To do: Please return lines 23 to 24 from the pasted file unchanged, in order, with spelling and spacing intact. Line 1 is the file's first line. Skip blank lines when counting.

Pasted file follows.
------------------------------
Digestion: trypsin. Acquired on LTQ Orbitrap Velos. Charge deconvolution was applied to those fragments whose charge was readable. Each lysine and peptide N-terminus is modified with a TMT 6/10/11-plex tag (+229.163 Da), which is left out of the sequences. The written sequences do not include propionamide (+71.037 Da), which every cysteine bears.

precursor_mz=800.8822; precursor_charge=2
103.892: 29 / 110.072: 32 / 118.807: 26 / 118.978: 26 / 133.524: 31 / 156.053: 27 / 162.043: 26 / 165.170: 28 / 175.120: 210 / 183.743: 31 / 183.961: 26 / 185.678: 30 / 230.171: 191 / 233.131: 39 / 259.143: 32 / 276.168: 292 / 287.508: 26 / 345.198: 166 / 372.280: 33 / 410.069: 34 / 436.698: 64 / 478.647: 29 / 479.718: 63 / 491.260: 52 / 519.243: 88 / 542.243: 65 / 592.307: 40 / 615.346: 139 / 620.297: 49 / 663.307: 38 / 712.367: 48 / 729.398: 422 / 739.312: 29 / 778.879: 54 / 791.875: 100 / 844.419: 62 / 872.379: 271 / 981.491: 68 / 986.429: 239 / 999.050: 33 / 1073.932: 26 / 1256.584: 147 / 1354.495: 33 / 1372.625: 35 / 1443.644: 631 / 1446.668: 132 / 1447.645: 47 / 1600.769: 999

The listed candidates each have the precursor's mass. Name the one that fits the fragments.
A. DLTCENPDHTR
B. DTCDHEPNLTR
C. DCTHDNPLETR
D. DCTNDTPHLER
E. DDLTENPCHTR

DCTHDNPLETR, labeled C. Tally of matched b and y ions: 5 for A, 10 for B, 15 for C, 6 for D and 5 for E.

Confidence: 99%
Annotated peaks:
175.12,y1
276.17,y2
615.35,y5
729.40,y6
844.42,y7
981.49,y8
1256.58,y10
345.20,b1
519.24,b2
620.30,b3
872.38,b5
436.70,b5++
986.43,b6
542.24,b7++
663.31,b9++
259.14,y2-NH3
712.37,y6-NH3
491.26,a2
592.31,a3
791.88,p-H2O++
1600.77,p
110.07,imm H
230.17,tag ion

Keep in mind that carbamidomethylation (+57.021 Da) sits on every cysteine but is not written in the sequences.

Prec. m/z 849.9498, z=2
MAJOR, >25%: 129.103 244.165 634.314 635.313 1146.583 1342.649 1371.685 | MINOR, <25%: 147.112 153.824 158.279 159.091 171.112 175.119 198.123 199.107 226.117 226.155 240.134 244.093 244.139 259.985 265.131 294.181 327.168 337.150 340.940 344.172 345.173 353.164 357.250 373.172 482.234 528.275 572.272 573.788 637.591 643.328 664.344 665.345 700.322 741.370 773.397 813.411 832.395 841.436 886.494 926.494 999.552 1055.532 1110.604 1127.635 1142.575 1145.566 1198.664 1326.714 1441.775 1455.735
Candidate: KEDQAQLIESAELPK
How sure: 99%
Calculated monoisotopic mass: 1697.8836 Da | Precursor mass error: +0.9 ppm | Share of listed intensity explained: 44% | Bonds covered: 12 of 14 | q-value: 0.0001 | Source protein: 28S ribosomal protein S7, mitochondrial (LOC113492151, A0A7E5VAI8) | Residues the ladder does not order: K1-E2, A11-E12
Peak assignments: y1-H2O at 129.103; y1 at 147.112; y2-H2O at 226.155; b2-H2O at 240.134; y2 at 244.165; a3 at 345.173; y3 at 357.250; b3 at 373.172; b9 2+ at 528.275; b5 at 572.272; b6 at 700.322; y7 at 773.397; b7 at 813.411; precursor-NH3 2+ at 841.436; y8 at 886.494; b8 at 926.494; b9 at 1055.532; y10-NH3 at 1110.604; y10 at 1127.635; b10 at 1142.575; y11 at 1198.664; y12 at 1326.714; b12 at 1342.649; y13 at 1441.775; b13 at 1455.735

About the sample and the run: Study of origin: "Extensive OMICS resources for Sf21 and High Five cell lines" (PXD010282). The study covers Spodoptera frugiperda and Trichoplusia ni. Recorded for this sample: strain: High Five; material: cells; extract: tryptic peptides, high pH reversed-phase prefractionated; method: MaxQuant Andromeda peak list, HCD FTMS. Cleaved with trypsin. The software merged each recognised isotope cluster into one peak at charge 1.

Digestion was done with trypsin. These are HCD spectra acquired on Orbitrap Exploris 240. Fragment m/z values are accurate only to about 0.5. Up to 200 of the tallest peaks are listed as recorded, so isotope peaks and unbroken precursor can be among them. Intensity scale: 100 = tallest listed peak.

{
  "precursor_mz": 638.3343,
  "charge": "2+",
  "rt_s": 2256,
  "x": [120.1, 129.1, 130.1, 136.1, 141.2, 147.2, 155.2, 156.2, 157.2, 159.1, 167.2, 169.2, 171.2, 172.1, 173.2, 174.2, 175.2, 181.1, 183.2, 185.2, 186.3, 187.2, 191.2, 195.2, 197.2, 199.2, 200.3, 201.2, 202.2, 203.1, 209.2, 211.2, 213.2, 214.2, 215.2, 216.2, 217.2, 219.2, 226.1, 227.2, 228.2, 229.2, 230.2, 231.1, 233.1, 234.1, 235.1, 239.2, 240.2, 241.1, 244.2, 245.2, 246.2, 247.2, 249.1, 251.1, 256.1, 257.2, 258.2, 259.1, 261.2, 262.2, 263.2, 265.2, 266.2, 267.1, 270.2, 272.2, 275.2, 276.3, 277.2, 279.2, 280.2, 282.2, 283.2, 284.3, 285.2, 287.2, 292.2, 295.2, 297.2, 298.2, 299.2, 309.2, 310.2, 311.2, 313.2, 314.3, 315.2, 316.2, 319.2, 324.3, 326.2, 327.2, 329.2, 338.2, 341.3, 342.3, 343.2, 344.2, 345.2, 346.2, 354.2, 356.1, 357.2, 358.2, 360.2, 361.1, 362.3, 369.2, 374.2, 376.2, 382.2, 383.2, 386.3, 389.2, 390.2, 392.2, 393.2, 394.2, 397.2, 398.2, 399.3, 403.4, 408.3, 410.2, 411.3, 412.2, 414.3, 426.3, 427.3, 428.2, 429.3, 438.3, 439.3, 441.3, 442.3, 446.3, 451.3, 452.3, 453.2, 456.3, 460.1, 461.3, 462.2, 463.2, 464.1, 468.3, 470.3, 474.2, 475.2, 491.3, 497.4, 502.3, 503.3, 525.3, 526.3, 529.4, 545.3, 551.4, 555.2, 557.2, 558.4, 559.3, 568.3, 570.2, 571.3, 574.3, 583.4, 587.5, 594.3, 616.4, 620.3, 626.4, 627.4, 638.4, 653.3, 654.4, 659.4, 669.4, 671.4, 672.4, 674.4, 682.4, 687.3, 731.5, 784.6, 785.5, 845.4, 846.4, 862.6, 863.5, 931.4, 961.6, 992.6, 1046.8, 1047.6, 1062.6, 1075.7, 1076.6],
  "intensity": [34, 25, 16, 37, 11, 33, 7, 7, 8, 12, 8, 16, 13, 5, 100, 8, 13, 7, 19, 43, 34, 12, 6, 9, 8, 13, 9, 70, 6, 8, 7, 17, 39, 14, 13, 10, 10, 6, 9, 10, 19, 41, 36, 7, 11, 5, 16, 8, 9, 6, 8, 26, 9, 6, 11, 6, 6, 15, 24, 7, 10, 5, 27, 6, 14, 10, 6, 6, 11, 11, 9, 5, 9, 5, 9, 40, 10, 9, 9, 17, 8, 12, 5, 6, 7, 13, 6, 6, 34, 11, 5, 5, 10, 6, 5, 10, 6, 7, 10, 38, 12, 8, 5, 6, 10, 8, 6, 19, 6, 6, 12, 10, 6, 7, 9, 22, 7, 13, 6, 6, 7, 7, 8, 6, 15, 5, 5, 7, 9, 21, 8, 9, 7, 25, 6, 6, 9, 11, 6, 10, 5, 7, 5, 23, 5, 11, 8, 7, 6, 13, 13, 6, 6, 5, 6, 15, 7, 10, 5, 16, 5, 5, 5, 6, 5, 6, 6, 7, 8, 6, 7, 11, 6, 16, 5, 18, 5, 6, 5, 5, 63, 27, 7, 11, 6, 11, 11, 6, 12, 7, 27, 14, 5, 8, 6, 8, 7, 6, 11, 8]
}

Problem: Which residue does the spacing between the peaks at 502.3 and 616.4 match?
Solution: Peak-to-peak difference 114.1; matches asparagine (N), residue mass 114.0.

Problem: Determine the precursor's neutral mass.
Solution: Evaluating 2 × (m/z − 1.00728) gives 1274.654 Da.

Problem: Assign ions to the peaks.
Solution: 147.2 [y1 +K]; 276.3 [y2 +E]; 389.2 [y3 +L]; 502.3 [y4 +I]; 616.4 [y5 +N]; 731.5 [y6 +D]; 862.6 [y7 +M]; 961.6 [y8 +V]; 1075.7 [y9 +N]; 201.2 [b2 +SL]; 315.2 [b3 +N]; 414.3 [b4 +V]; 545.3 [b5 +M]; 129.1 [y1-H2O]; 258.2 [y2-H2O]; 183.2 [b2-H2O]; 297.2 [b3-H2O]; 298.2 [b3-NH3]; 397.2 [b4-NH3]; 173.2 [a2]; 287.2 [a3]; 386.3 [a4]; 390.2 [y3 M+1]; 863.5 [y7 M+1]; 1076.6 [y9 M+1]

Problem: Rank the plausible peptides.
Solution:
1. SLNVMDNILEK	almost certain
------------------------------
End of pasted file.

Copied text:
872.38,b5
436.70,b5++